Iceland Volcano Covers Europe in Ash: Lessons from History
The volcano that erupted on Wednesday in Iceland has caused widespread air traffic chaos across Europe including in Bulgaria, but is there a possibility of this natural phenomenon causing longer term damage?
The amazing fact is that the 2 worst famines in Europe over the past 1000 years have been caused by erupting volcanoes in Iceland, one of which even led to the French Revolution:
Laki Covers Europe in Darkness:
The massive eruption of the Laki volcano in 1783 caused one of the greatest disasters in living history.
The Laki volcano eruption occurred in the June of 1783 in Iceland killing many thousands and spreading a massive haze that covered most of Europe and parts of North America. This cloud was even reported to have extended into Asia and North Africa.
In its wake, the Laki Volcano eruption, although beginning in Iceland created widespread famine across Europe when the weather pattern changed so dramatically that it affected vital crops in the summer months and saw the loss of livestock, kwintessential.co.uk informed.
The meteorological impact of the Laki Volcano eruption in Iceland brought unprecedented weather patterns with violent thunderstorms and hailstorms, killing cattle in the fields and destroying crops.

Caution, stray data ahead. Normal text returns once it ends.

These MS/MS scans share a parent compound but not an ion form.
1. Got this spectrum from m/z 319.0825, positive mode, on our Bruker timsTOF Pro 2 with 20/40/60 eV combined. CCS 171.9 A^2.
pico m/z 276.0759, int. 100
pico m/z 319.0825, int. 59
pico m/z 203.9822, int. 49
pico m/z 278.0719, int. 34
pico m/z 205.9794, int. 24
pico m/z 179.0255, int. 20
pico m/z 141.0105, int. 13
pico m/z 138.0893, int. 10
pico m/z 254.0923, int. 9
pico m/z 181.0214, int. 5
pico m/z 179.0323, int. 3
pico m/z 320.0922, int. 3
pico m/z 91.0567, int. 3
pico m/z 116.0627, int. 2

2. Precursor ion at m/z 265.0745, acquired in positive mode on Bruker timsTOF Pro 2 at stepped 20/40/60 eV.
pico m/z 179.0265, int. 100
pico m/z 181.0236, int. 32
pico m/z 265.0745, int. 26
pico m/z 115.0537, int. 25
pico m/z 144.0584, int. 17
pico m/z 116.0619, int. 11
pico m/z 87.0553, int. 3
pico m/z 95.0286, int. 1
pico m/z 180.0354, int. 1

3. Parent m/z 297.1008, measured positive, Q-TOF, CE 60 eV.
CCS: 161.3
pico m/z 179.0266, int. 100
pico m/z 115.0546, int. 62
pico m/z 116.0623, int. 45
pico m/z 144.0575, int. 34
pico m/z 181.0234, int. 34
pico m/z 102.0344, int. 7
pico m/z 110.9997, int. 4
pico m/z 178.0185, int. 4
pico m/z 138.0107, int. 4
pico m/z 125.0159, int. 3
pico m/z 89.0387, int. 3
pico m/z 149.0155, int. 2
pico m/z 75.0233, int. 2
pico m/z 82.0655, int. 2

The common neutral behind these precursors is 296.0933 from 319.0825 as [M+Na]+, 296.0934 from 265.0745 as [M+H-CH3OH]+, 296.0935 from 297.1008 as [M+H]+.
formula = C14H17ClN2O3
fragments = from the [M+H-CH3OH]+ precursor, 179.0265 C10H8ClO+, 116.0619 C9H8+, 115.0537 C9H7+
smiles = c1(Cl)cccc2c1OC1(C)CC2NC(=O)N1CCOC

The eruption therefore, effectively eradicated the summer of that year. The sun was obscured by the vast cloud caused by the Laki eruption and, what should have been a warm summer in the northern hemisphere, took on winter proportions, not just in Iceland, but all over Europe. It was reported that the sun either remained as a pale ghost or took on a strange, blood red colour in the volcanic haze.
In reference to the eruption in Iceland, Benjamin Franklin during a lecture in 1784 made the following comments ‘….when the effect of the sun’s rays to heat the earth in these northern regions should have been greater, there existed a constant fog over all Europe, and a great part of North America…’
The repercussions of the Laki Volcano eruption in Iceland resonated throughout Europe for the next few years. The summer of 1783, having been turned to winter was followed by an extreme, harsh winter in 1784, even in North America where it was reported as one of the coldest on record.
The Laki Volcano eruption in Iceland can also be said to have contributed significantly to the French Revolution. After several years of extreme weather in Europe caused by the Laki eruption, the ensuing destruction of crops and livestock brought famine and poverty that built up in France, triggering the Revolution which began in 1789.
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